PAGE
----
Defensively, Carroll has a reputation as a very good defender. Carroll has spent the majority of his time playing shortstop for the Dodgers, although the sample sizes are still not quite where you'd like them to be to get a good understanding of his defense from UZR/150. In 2010, Carroll's defense ranked as 4 runs above average over 150 games, but in 2011 it declined considerably to 6.2 runs BELOW average over 150 games. He played about the same innings each season, and the first assumption is that Carroll as a 37-year-old simply couldn't get to the same kinds of balls that 36-year-old Carroll could get to. That seems the most likely, in my opinion, but it's worth noting that UZR isn't a perfect defensive metric and players can fluctuate from year to year, so there's a chance Carroll could return to being an above average defender. If Carroll was 28 instead of 38, I would bet that he'd bounce back defensively, but his age is a serious concern.

Ultimately, the Carroll signing is an upgrade over what the team currently had, but I don't think it was the best choice. Signing anyone for two seasons when he will be 38 and 39 is almost never a good idea, unless it's Mariano Rivera, and even if Carroll's offensive numbers remain consistent, he's really only a net positive for the team if his defense returns to be at least average.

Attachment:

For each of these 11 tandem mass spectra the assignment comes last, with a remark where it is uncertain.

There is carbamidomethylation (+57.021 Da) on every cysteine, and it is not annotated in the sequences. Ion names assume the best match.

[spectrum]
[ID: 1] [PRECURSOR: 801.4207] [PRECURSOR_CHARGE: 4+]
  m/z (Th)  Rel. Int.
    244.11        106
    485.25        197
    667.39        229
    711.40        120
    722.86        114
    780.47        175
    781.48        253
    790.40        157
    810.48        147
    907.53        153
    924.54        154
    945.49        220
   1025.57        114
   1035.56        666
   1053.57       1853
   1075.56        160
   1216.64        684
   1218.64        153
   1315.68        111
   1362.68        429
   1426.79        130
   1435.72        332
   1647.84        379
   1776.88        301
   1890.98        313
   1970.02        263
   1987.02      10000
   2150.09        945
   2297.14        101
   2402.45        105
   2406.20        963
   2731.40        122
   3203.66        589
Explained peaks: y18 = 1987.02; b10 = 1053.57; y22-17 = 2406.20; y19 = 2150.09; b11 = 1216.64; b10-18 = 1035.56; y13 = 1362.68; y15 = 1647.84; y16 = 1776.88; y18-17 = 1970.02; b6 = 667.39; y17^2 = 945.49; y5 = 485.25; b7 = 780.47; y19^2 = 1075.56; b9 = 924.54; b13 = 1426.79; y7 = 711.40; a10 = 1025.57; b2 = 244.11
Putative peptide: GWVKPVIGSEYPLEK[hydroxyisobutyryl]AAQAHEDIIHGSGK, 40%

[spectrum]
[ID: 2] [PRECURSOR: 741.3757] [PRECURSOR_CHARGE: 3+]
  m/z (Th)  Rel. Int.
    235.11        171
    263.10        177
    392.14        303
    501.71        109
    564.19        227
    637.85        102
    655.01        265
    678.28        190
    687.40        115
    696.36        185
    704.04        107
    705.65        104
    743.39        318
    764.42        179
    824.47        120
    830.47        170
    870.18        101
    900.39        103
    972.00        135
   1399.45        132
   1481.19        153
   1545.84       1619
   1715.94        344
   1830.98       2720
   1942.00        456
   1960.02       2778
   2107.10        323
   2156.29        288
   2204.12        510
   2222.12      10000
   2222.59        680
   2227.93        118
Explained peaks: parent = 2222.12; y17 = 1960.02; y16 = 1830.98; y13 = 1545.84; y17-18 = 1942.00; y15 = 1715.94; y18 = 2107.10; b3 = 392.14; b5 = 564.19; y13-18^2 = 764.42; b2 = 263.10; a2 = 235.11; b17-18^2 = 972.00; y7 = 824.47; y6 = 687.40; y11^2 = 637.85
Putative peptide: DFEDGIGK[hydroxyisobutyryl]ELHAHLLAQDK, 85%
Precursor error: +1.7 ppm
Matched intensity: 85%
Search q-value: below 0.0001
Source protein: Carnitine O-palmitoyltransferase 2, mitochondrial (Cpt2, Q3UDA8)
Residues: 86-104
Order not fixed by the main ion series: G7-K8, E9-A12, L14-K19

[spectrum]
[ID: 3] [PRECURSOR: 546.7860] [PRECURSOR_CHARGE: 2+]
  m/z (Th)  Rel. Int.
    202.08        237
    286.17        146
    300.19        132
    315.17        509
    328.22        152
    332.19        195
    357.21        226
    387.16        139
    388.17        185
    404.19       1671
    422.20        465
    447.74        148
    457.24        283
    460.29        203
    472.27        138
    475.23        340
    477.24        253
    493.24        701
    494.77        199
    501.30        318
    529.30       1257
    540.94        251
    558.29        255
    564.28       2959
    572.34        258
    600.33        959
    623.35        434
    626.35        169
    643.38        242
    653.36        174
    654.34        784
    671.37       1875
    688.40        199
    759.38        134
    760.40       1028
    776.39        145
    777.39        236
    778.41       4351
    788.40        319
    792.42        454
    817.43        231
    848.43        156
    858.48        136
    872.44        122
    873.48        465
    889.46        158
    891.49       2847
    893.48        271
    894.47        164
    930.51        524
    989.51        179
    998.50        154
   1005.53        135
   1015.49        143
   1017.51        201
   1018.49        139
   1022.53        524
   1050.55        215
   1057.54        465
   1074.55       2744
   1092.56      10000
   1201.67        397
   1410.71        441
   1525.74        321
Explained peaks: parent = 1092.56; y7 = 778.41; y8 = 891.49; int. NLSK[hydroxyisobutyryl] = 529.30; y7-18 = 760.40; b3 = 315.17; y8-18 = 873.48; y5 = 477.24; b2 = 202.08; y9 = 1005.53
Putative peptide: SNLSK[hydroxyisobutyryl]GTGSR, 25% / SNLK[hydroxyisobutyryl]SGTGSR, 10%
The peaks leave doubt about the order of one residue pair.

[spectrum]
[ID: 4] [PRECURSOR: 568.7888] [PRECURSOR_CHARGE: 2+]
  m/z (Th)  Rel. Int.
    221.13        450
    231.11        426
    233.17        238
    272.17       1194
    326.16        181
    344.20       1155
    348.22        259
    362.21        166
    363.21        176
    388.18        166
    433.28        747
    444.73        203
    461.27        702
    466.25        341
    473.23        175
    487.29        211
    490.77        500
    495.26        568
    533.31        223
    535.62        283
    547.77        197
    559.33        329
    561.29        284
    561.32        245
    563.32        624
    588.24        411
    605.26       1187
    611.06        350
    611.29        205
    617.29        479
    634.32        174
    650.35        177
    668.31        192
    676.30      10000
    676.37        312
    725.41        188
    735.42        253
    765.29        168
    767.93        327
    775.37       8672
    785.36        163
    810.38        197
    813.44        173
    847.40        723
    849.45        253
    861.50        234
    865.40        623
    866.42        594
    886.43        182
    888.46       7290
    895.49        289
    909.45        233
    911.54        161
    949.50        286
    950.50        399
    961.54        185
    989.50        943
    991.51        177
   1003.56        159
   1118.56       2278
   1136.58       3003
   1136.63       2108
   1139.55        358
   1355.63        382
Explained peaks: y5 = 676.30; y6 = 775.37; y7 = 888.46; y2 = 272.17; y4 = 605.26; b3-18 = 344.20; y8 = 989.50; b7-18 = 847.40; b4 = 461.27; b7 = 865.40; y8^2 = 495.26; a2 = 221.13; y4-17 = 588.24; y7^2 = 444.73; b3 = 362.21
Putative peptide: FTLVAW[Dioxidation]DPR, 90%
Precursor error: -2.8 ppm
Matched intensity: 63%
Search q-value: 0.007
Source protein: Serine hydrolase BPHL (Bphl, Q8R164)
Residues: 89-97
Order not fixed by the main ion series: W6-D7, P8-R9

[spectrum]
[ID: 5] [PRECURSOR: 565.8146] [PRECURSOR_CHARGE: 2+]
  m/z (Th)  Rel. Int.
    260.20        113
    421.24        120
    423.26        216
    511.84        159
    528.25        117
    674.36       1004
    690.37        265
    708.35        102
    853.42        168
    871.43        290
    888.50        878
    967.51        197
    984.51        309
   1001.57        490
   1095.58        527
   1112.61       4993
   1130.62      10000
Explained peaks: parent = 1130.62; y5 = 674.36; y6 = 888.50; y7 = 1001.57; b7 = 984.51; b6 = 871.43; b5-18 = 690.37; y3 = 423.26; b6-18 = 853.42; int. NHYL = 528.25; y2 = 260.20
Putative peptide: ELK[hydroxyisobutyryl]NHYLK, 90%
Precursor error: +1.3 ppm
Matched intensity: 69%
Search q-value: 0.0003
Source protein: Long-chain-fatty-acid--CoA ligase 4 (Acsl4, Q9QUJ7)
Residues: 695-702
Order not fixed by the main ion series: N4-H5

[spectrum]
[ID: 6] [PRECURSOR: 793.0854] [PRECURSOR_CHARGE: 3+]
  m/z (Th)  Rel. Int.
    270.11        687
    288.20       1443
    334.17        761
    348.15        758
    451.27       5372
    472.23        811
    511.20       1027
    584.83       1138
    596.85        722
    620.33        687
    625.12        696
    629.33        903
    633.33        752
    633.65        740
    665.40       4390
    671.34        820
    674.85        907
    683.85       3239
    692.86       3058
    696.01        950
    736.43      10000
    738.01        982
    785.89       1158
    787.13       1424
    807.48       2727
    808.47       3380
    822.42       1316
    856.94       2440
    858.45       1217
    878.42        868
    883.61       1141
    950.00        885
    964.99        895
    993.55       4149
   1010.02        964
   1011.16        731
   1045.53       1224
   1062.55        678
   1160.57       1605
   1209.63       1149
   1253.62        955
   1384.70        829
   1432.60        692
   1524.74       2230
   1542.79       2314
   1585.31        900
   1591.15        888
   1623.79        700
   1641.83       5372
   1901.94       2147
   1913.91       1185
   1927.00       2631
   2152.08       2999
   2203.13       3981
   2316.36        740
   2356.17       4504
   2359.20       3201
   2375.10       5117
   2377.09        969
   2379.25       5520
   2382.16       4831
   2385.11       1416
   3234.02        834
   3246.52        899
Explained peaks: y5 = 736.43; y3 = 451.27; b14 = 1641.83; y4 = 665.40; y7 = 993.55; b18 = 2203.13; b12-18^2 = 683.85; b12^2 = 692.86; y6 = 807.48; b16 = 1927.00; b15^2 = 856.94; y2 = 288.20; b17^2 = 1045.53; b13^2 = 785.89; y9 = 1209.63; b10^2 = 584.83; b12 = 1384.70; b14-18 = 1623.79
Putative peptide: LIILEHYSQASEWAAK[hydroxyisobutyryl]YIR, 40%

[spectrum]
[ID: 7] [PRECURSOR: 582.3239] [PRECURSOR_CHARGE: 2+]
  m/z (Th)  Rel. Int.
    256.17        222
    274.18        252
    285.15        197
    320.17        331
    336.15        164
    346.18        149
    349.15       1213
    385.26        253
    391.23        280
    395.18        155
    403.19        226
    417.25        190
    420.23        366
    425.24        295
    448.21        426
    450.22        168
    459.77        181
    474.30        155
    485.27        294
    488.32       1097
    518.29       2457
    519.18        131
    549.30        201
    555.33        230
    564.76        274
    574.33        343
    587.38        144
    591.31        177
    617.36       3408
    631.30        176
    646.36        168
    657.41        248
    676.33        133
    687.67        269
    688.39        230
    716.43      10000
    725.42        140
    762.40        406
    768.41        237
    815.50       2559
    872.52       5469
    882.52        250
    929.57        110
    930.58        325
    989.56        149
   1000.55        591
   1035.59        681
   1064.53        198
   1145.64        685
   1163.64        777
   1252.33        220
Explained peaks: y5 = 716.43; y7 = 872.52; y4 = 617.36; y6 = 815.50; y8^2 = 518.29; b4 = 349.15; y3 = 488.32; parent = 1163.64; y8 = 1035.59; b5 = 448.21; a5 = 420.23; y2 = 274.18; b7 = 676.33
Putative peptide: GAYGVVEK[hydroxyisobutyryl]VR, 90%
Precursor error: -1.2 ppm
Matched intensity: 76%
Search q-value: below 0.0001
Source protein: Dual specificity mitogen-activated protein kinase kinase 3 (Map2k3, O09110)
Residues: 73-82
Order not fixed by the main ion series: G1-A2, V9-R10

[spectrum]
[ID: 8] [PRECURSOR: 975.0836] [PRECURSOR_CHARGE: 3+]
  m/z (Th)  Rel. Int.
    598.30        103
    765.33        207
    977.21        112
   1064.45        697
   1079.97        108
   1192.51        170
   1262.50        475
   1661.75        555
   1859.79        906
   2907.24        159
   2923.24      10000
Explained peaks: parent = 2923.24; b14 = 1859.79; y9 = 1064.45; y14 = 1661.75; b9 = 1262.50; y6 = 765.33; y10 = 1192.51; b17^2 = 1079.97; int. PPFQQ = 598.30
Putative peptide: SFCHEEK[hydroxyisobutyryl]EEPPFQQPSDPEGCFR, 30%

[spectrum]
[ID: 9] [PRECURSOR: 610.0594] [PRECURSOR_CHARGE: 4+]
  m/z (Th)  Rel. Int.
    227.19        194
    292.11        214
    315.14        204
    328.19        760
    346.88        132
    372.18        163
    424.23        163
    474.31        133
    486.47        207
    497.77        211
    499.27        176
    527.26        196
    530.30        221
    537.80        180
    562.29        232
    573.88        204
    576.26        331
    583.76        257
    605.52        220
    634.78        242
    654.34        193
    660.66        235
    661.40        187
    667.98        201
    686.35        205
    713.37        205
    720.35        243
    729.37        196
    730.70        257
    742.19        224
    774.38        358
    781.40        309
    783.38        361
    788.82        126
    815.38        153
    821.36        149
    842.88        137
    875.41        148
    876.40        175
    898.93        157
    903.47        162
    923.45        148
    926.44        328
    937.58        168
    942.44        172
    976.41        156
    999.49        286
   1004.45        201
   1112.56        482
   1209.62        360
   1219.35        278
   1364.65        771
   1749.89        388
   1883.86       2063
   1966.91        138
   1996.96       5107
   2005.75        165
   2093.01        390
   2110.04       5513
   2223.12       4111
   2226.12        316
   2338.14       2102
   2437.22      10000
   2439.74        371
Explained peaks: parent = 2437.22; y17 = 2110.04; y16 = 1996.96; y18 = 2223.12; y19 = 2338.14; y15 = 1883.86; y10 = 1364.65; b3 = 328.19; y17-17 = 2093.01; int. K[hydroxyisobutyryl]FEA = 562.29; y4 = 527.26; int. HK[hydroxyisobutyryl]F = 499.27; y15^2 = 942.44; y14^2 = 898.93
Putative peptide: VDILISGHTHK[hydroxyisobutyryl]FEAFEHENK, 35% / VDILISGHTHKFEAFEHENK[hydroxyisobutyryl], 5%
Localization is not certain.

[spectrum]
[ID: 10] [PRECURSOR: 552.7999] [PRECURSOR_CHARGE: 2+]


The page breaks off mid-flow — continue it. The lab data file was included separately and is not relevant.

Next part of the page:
I still would have preferred Ramon Santiago, the utility man from Detroit, because his defense at shortstop is considerably better. His offense has actually been slightly better than Carrol's over the last four years (.266/.335/.374) although it's so close that offensively it really doesn't matter. As I've mentioned before, Santiago's defense at shortstop consistently rates as fantastic; in 2010, he played more innings at shortstop than Carroll and produced a UZR/150 of 16.4. That is ridiculously high. Brendan Ryan, widely considered the league's best defensive shortstop, played twice as many innings as Santiago did at shortstop in 2010, and posted a UZR/150 of 12.1. That led the league. Santiago only played about 125 innings at shortstop in 2011, so the sample size is definitely small, but he again posted a very good 10.4 UZR/150. He's also only 32-years-old, so a sharp decline in production is less likely than it is for Carroll.

Carroll has a shot to be a solid every day player, and his consistently good on base percentage will be an asset hitting second, but with almost no power and at least a chance of poor defense, I'm not a fan of the signing. Santiago will ultimately sign for less money and possibly less years, and he should outproduce Carroll, so it's frustrating to see the team consistently target the wrong players. Carroll isn't nearly the kind of mistake Batista or Hernandez were, but I think in two years we'll look at the signing and consider it a mistake. I hope I'm wrong.

Thursday, November 3, 2011